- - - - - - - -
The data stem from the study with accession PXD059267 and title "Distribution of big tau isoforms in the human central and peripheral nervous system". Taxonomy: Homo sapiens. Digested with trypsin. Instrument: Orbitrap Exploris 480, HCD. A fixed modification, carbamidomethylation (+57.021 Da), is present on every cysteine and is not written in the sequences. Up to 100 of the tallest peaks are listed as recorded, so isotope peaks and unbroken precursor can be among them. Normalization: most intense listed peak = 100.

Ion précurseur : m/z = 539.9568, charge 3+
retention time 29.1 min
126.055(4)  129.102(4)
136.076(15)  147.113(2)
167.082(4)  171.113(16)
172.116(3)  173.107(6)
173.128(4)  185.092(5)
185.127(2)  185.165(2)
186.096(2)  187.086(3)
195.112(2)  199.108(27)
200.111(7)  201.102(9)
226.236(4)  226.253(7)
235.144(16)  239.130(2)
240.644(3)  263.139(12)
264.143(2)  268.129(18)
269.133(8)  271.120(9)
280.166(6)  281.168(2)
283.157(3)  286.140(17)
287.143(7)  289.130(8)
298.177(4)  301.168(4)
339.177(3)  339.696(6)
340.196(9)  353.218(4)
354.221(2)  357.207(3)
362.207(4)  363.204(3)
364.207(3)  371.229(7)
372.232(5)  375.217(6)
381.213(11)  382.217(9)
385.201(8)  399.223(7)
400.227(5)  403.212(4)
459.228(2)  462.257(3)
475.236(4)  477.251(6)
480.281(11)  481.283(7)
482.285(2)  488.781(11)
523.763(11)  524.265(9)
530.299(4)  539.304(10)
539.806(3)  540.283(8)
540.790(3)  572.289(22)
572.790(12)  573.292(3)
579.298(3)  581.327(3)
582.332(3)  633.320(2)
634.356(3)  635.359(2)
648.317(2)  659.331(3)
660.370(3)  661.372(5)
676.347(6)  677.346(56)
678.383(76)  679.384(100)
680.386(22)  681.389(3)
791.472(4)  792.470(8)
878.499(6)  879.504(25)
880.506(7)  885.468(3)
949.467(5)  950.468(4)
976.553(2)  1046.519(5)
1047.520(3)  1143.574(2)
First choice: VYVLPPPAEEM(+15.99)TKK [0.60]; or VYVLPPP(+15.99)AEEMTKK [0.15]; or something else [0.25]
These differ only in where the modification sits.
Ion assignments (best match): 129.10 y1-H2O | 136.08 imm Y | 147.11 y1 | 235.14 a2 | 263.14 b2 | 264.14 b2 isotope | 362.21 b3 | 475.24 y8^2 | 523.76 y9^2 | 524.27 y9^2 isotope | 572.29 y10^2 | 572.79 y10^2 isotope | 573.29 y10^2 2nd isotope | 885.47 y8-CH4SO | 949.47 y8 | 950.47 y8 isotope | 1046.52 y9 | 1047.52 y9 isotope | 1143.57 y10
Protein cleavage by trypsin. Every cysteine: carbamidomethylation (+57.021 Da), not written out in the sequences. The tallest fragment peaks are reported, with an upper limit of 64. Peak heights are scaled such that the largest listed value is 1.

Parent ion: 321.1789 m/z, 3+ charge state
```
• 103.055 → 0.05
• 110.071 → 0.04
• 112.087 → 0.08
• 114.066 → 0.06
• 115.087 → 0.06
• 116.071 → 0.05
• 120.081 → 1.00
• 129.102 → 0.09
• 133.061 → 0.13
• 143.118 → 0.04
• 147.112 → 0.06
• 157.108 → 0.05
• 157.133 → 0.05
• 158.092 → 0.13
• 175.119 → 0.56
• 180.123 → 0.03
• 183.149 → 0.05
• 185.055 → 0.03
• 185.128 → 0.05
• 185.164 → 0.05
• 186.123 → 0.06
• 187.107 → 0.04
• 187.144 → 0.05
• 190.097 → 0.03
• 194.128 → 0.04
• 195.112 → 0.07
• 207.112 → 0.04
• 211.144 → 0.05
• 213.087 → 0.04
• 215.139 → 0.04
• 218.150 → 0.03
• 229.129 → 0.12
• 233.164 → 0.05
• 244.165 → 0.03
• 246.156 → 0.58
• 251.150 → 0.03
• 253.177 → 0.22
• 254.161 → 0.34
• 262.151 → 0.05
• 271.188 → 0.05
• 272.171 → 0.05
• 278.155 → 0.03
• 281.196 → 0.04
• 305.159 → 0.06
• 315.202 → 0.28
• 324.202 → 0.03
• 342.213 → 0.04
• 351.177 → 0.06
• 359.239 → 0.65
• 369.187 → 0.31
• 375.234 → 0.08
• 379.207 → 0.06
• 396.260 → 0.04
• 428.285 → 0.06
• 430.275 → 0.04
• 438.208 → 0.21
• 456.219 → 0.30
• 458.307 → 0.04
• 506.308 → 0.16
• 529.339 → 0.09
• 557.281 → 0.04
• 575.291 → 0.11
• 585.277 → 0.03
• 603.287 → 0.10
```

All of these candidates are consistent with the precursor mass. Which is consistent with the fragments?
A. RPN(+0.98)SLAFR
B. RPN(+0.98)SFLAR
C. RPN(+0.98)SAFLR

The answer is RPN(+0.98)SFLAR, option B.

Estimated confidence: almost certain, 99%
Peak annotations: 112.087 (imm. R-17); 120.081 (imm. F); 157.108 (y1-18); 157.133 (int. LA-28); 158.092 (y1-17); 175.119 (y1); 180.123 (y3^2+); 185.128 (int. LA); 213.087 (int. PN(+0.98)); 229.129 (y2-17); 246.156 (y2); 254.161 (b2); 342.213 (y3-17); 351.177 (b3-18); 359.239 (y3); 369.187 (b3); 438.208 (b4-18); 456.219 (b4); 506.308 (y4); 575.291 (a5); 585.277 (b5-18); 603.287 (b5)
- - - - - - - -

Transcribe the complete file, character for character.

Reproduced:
The data stem from the study with accession PXD059267 and title "Distribution of big tau isoforms in the human central and peripheral nervous system". Taxonomy: Homo sapiens. Digested with trypsin. Instrument: Orbitrap Exploris 480, HCD. A fixed modification, carbamidomethylation (+57.021 Da), is present on every cysteine and is not written in the sequences. Up to 100 of the tallest peaks are listed as recorded, so isotope peaks and unbroken precursor can be among them. Normalization: most intense listed peak = 100.

Ion précurseur : m/z = 539.9568, charge 3+
retention time 29.1 min
126.055(4)  129.102(4)
136.076(15)  147.113(2)
167.082(4)  171.113(16)
172.116(3)  173.107(6)
173.128(4)  185.092(5)
185.127(2)  185.165(2)
186.096(2)  187.086(3)
195.112(2)  199.108(27)
200.111(7)  201.102(9)
226.236(4)  226.253(7)
235.144(16)  239.130(2)
240.644(3)  263.139(12)
264.143(2)  268.129(18)
269.133(8)  271.120(9)
280.166(6)  281.168(2)
283.157(3)  286.140(17)
287.143(7)  289.130(8)
298.177(4)  301.168(4)
339.177(3)  339.696(6)
340.196(9)  353.218(4)
354.221(2)  357.207(3)
362.207(4)  363.204(3)
364.207(3)  371.229(7)
372.232(5)  375.217(6)
381.213(11)  382.217(9)
385.201(8)  399.223(7)
400.227(5)  403.212(4)
459.228(2)  462.257(3)
475.236(4)  477.251(6)
480.281(11)  481.283(7)
482.285(2)  488.781(11)
523.763(11)  524.265(9)
530.299(4)  539.304(10)
539.806(3)  540.283(8)
540.790(3)  572.289(22)
572.790(12)  573.292(3)
579.298(3)  581.327(3)
582.332(3)  633.320(2)
634.356(3)  635.359(2)
648.317(2)  659.331(3)
660.370(3)  661.372(5)
676.347(6)  677.346(56)
678.383(76)  679.384(100)
680.386(22)  681.389(3)
791.472(4)  792.470(8)
878.499(6)  879.504(25)
880.506(7)  885.468(3)
949.467(5)  950.468(4)
976.553(2)  1046.519(5)
1047.520(3)  1143.574(2)
First choice: VYVLPPPAEEM(+15.99)TKK [0.60]; or VYVLPPP(+15.99)AEEMTKK [0.15]; or something else [0.25]
These differ only in where the modification sits.
Ion assignments (best match): 129.10 y1-H2O | 136.08 imm Y | 147.11 y1 | 235.14 a2 | 263.14 b2 | 264.14 b2 isotope | 362.21 b3 | 475.24 y8^2 | 523.76 y9^2 | 524.27 y9^2 isotope | 572.29 y10^2 | 572.79 y10^2 isotope | 573.29 y10^2 2nd isotope | 885.47 y8-CH4SO | 949.47 y8 | 950.47 y8 isotope | 1046.52 y9 | 1047.52 y9 isotope | 1143.57 y10
Protein cleavage by trypsin. Every cysteine: carbamidomethylation (+57.021 Da), not written out in the sequences. The tallest fragment peaks are reported, with an upper limit of 64. Peak heights are scaled such that the largest listed value is 1.

Parent ion: 321.1789 m/z, 3+ charge state
```
• 103.055 → 0.05
• 110.071 → 0.04
• 112.087 → 0.08
• 114.066 → 0.06
• 115.087 → 0.06
• 116.071 → 0.05
• 120.081 → 1.00
• 129.102 → 0.09
• 133.061 → 0.13
• 143.118 → 0.04
• 147.112 → 0.06
• 157.108 → 0.05
• 157.133 → 0.05
• 158.092 → 0.13
• 175.119 → 0.56
• 180.123 → 0.03
• 183.149 → 0.05
• 185.055 → 0.03
• 185.128 → 0.05
• 185.164 → 0.05
• 186.123 → 0.06
• 187.107 → 0.04
• 187.144 → 0.05
• 190.097 → 0.03
• 194.128 → 0.04
• 195.112 → 0.07
• 207.112 → 0.04
• 211.144 → 0.05
• 213.087 → 0.04
• 215.139 → 0.04
• 218.150 → 0.03
• 229.129 → 0.12
• 233.164 → 0.05
• 244.165 → 0.03
• 246.156 → 0.58
• 251.150 → 0.03
• 253.177 → 0.22
• 254.161 → 0.34
• 262.151 → 0.05
• 271.188 → 0.05
• 272.171 → 0.05
• 278.155 → 0.03
• 281.196 → 0.04
• 305.159 → 0.06
• 315.202 → 0.28
• 324.202 → 0.03
• 342.213 → 0.04
• 351.177 → 0.06
• 359.239 → 0.65
• 369.187 → 0.31
• 375.234 → 0.08
• 379.207 → 0.06
• 396.260 → 0.04
• 428.285 → 0.06
• 430.275 → 0.04
• 438.208 → 0.21
• 456.219 → 0.30
• 458.307 → 0.04
• 506.308 → 0.16
• 529.339 → 0.09
• 557.281 → 0.04
• 575.291 → 0.11
• 585.277 → 0.03
• 603.287 → 0.10
```

All of these candidates are consistent with the precursor mass. Which is consistent with the fragments?
A. RPN(+0.98)SLAFR
B. RPN(+0.98)SFLAR
C. RPN(+0.98)SAFLR

The answer is RPN(+0.98)SFLAR, option B.

Estimated confidence: almost certain, 99%
Peak annotations: 112.087 (imm. R-17); 120.081 (imm. F); 157.108 (y1-18); 157.133 (int. LA-28); 158.092 (y1-17); 175.119 (y1); 180.123 (y3^2+); 185.128 (int. LA); 213.087 (int. PN(+0.98)); 229.129 (y2-17); 246.156 (y2); 254.161 (b2); 342.213 (y3-17); 351.177 (b3-18); 359.239 (y3); 369.187 (b3); 438.208 (b4-18); 456.219 (b4); 506.308 (y4); 575.291 (a5); 585.277 (b5-18); 603.287 (b5)